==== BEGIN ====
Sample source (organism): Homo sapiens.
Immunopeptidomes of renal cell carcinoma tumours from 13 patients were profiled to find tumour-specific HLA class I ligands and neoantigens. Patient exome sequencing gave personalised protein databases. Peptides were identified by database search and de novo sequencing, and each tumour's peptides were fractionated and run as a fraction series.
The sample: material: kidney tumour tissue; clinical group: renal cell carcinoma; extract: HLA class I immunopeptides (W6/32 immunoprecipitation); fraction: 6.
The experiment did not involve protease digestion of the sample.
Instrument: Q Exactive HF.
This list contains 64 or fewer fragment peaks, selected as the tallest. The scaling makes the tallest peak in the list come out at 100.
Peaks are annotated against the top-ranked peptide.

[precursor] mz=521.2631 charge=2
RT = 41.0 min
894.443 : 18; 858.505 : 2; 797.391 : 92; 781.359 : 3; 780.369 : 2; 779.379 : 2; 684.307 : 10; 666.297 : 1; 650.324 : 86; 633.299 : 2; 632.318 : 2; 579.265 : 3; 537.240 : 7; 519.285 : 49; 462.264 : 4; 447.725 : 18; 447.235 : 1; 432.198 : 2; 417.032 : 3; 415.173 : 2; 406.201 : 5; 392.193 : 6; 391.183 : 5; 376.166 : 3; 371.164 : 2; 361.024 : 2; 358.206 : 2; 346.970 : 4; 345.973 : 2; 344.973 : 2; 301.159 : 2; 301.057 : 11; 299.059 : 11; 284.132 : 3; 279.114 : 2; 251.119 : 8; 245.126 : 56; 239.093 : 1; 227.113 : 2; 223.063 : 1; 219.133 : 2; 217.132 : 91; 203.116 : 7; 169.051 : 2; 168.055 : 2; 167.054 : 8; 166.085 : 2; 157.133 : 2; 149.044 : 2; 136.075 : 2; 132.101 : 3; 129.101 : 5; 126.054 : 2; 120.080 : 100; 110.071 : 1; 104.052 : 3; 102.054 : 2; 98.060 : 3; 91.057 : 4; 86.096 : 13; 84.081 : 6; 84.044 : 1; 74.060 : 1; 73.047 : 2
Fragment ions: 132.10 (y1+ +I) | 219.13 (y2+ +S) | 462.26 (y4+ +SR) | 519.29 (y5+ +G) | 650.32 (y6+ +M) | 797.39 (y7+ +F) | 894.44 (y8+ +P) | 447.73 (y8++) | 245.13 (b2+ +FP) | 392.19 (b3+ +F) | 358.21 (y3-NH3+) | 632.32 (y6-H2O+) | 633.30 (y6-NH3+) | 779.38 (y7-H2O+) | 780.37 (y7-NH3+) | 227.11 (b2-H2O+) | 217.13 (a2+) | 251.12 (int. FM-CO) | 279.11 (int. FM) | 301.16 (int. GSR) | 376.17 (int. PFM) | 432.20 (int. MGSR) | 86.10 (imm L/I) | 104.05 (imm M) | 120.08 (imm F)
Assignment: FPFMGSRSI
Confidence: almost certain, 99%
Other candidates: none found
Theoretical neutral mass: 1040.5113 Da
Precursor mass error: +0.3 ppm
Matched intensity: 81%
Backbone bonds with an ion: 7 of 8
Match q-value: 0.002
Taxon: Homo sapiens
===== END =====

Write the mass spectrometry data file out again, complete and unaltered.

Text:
Sample source (organism): Homo sapiens.
Immunopeptidomes of renal cell carcinoma tumours from 13 patients were profiled to find tumour-specific HLA class I ligands and neoantigens. Patient exome sequencing gave personalised protein databases. Peptides were identified by database search and de novo sequencing, and each tumour's peptides were fractionated and run as a fraction series.
The sample: material: kidney tumour tissue; clinical group: renal cell carcinoma; extract: HLA class I immunopeptides (W6/32 immunoprecipitation); fraction: 6.
The experiment did not involve protease digestion of the sample.
Instrument: Q Exactive HF.
This list contains 64 or fewer fragment peaks, selected as the tallest. The scaling makes the tallest peak in the list come out at 100.
Peaks are annotated against the top-ranked peptide.

[precursor] mz=521.2631 charge=2
RT = 41.0 min
894.443 : 18; 858.505 : 2; 797.391 : 92; 781.359 : 3; 780.369 : 2; 779.379 : 2; 684.307 : 10; 666.297 : 1; 650.324 : 86; 633.299 : 2; 632.318 : 2; 579.265 : 3; 537.240 : 7; 519.285 : 49; 462.264 : 4; 447.725 : 18; 447.235 : 1; 432.198 : 2; 417.032 : 3; 415.173 : 2; 406.201 : 5; 392.193 : 6; 391.183 : 5; 376.166 : 3; 371.164 : 2; 361.024 : 2; 358.206 : 2; 346.970 : 4; 345.973 : 2; 344.973 : 2; 301.159 : 2; 301.057 : 11; 299.059 : 11; 284.132 : 3; 279.114 : 2; 251.119 : 8; 245.126 : 56; 239.093 : 1; 227.113 : 2; 223.063 : 1; 219.133 : 2; 217.132 : 91; 203.116 : 7; 169.051 : 2; 168.055 : 2; 167.054 : 8; 166.085 : 2; 157.133 : 2; 149.044 : 2; 136.075 : 2; 132.101 : 3; 129.101 : 5; 126.054 : 2; 120.080 : 100; 110.071 : 1; 104.052 : 3; 102.054 : 2; 98.060 : 3; 91.057 : 4; 86.096 : 13; 84.081 : 6; 84.044 : 1; 74.060 : 1; 73.047 : 2
Fragment ions: 132.10 (y1+ +I) | 219.13 (y2+ +S) | 462.26 (y4+ +SR) | 519.29 (y5+ +G) | 650.32 (y6+ +M) | 797.39 (y7+ +F) | 894.44 (y8+ +P) | 447.73 (y8++) | 245.13 (b2+ +FP) | 392.19 (b3+ +F) | 358.21 (y3-NH3+) | 632.32 (y6-H2O+) | 633.30 (y6-NH3+) | 779.38 (y7-H2O+) | 780.37 (y7-NH3+) | 227.11 (b2-H2O+) | 217.13 (a2+) | 251.12 (int. FM-CO) | 279.11 (int. FM) | 301.16 (int. GSR) | 376.17 (int. PFM) | 432.20 (int. MGSR) | 86.10 (imm L/I) | 104.05 (imm M) | 120.08 (imm F)
Assignment: FPFMGSRSI
Confidence: almost certain, 99%
Other candidates: none found
Theoretical neutral mass: 1040.5113 Da
Precursor mass error: +0.3 ppm
Matched intensity: 81%
Backbone bonds with an ion: 7 of 8
Match q-value: 0.002
Taxon: Homo sapiens